When the waters rose, the monsters came back…
Classifying sub-genres is weird.1 I put Trail of Lightning into the urban fantasy box from a look at the cover, and, to be fair, it feels like an urban fantasy book, with an independent female monster hunter on a modern reservation,23 even if it is strictly post apocalyptic modern fantasy, or a non-cyberpunk Shadowrun. However two things make Trail stand out in an otherwise crowded field: a much darker, more morally ambiguous tone than is typical in urban fantasy, and a strong sense of identity in the Navajo setting and mythology.
The tone comes out early with a statement of intent, “I’m the person you hire when the heroes have already come home in body bags”, and hits hard with an attack against children that never feel exploitative. This carries over to the characters, where everyone, from our cranky heroine through to the immortal hero who is also a bit of an arsehole, is compromised or difficult in someway. In spite of this, the book never feels dour, breaking up the grey with spots of humor and splashes of violence that keep it moving and make it feel of a piece with much lighter urban fantasy novels.
I don’t have a strong grounding in Native American culture, but Roanhorse does an excellent job of dolling out the intricacies of Navajo social interaction and culture that immersed me in the world without relying on exposition dumps. Similarly, while I have a pop culture exposure to American myths and legends, they are given a nuance and character that suggest an intimacy with these stories that I found extremely compelling. This authentic feeling combines with the ambiguous tone to put a new, more dangerous shine on familiar characters like Coyote, as well as providing deeper cuts in Navajo stories. Indeed, when it comes to the monsters in the book, I don’t know whether they are the authors creations or mythological beasts, but they were creepy and novel, something fairly unusual in books about monster hunters.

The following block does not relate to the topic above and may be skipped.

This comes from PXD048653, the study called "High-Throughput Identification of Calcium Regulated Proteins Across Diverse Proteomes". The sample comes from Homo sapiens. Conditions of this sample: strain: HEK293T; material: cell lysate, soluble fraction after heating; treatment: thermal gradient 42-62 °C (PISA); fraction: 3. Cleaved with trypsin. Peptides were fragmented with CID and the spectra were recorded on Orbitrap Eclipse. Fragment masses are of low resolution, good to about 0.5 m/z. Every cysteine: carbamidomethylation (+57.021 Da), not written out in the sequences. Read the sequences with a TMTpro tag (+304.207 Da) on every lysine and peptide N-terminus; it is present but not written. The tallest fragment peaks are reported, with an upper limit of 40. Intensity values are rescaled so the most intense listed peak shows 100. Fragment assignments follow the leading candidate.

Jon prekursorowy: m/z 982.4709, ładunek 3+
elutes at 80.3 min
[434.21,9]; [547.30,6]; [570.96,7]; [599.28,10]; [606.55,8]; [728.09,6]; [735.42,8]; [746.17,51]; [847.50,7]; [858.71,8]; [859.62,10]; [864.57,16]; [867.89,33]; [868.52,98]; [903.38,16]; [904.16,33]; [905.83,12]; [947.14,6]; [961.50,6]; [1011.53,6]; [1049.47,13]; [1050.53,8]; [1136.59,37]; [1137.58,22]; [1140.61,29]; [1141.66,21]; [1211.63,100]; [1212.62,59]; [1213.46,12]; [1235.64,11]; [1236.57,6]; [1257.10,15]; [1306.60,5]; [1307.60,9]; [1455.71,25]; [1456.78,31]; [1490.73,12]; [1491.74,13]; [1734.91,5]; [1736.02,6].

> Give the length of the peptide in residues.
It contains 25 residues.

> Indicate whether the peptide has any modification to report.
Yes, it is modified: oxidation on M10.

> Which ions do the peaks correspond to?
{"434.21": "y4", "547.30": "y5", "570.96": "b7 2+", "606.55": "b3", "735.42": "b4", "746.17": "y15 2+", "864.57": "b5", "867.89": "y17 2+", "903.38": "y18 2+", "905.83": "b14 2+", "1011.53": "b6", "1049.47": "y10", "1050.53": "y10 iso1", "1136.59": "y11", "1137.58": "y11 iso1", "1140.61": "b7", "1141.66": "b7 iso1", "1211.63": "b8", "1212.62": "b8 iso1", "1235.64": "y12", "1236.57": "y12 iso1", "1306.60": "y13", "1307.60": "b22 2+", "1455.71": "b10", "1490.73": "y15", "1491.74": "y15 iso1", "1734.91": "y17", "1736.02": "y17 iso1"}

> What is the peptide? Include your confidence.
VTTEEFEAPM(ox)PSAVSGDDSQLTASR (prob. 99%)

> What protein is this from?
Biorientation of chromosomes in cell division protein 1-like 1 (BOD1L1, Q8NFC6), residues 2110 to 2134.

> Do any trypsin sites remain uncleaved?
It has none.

Trail isn’t a perfect book however. It succumbs to some of the ‘romance’ tropes of urban fantasy that don’t feel earned in the context of the darker tone the story stakes out. It also feels that after a couple of hundred pages of deliberate story telling it rushes to its ending, undermining some of the impressive and intricate plotting that lead us there. However these are minor wrinkles in a book that offers a new take on a somewhat moribund genre.
For those looking for novel urban fantasy with a bit of an edge.